On July 29, 2021, the House Financial Services Committee voted to advance H.R. 4618, The Short Sale Transparency and Market Fairness Act, a well-intentioned bill with a misguided provision that was likely the product of hurried drafting. The legislation would require investors managing over $100 million in assets to provide ongoing portfolio disclosure on Form 13-F on a monthly rather than quarterly interval and extend disclosure to short positions and derivatives.
There is much to praise in H.R. 4618. Current periodic disclosure rules require the reporting of long positions alone, which is partial at best and outright misleading at worst. Consider a fund following a hedged long-short strategy. Reporting only the long side of that portfolio is not just incomplete—in the sense that it omits certain securities—but also misleading, because the economic exposure of the short positions may partially or fully offset the long positions. The same reasoning applies to derivatives. Instruments like swaps and options can partially or completely reverse the exposure implied by the long side of a portfolio. And the current quarterly reporting frequency allows hedge funds to strategically hide portfolio positions. Monthly reporting would be more difficult to manipulate.
Yet buried within H.R. 4618 is a poison pill: Section 4(a) directs the SEC to conduct a study to evaluate whether confidential treatment should be available for Form 13-F filings. And section 4(c) requires the SEC to enact rules consistent with findings of this study. The sum of the two sections would give the SEC authority to declare Form 13-F filings confidential. It goes without saying that if this option were available, every hedge fund would ask for it. A future SEC might end up exempting the entire fund industry from portfolio transparency.
This is bad policy and bad politics all wrapped up in one. Let’s start with the policy. As commentators noted in response to the SEC’s ill-advised proposal to raise the Form 13-F reporting threshold, the public disclosure of portfolio positions on Form 13-F serves a number of important policy goals. For one, institutional ownership transparency enhances the effectiveness of shareholder engagement with public companies, making it easier to identify stakeholders for debates over corporate strategy, mergers and acquisitions, and activism on environmental, social, and governance issues. Put simply, it is hard to build a consensus among a company’s shareholders without knowing who they are.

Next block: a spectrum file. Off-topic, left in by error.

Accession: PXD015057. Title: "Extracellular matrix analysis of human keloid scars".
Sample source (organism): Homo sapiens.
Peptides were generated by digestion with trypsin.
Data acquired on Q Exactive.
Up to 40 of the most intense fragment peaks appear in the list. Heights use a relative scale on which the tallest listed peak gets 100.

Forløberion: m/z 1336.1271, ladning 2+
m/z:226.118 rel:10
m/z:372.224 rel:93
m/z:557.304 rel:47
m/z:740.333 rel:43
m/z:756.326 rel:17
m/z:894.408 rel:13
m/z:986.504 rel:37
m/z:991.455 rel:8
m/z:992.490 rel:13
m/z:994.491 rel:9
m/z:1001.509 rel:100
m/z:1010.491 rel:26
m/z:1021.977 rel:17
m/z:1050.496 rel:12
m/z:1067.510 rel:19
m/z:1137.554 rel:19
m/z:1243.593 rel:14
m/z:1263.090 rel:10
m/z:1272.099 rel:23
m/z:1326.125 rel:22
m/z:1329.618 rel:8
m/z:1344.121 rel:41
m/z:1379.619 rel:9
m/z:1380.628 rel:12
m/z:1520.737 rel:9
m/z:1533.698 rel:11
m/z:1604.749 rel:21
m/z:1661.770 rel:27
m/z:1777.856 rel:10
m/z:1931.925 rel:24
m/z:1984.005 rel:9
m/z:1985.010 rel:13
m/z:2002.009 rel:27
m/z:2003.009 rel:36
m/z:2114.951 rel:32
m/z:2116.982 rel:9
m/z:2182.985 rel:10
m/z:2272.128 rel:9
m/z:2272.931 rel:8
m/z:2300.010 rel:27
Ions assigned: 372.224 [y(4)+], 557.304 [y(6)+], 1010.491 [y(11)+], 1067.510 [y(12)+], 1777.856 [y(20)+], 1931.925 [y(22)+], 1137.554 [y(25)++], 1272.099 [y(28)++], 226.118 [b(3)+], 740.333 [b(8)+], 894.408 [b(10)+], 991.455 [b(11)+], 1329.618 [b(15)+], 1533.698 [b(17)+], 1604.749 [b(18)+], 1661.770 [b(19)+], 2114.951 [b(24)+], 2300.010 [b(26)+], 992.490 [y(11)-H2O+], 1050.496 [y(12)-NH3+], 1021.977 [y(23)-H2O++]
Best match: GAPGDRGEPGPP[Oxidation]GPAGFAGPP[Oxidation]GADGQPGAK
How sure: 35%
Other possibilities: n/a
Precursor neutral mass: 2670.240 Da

Another critical justification for public disclosure of Form 13-F reporting is that certain derivative positions, such as cash-settled total return swaps, impose a kind of systemic risk that can only be identified by observing the totality of positions opened among market participants. As the collapse of Archegos Capital Management vividly illustrated, swap positions have a kind of embedded leverage that can lead to margin calls that ricochet throughout the financial system when unexpected volatility hits. Public disclosure of swaps would shed the spotlight on the systemic risks imposed by derivative positions like these for ordinary investors.
Greater public disclosure of derivatives positions like cash-settled total-return swaps can also enhance the functioning of the market for corporate control. In the seminal CSX case, Judge Winter called on the SEC to impose greater transparency on the swaps market. More recently, in the Brookfield case, the Alberta Securities Commission stated in an oral decision that a hostile bidder’s “use of and disclosure relating to the Total Return Swaps was clearly abusive to [target] shareholders and the capital market, and therefore contrary to the public interest,” and that “[bidder’s] limited disclosure regarding the Total Return Swaps adversely affected [target] shareholders and the [target] auction process.” Public disclosure of swaps positions would promote shareholder value maximization in change-of-control transactions.
The politics of H.R. 4618 are quite bizarre. The legislation inexplicably emerged from committee on a party-line vote, with Democrats voting as a block to potentially exempt the entire hedge fund industry from portfolio transparency. One has to wonder if a staffer simply made a mistake by not explaining to committee members what they were voting on. In any event, it hardly seems like smart politics to come down on the side of giving Wall Street a cloak of secrecy. The best approach is to swallow the watermelon while spitting out the seeds. A simple amendment to remove section 4’s grant of confidential treatment would do the trick.
This post comes to us from Joshua Mitts, associate professor of law and Milton Handler Fellow at Columbia Law School.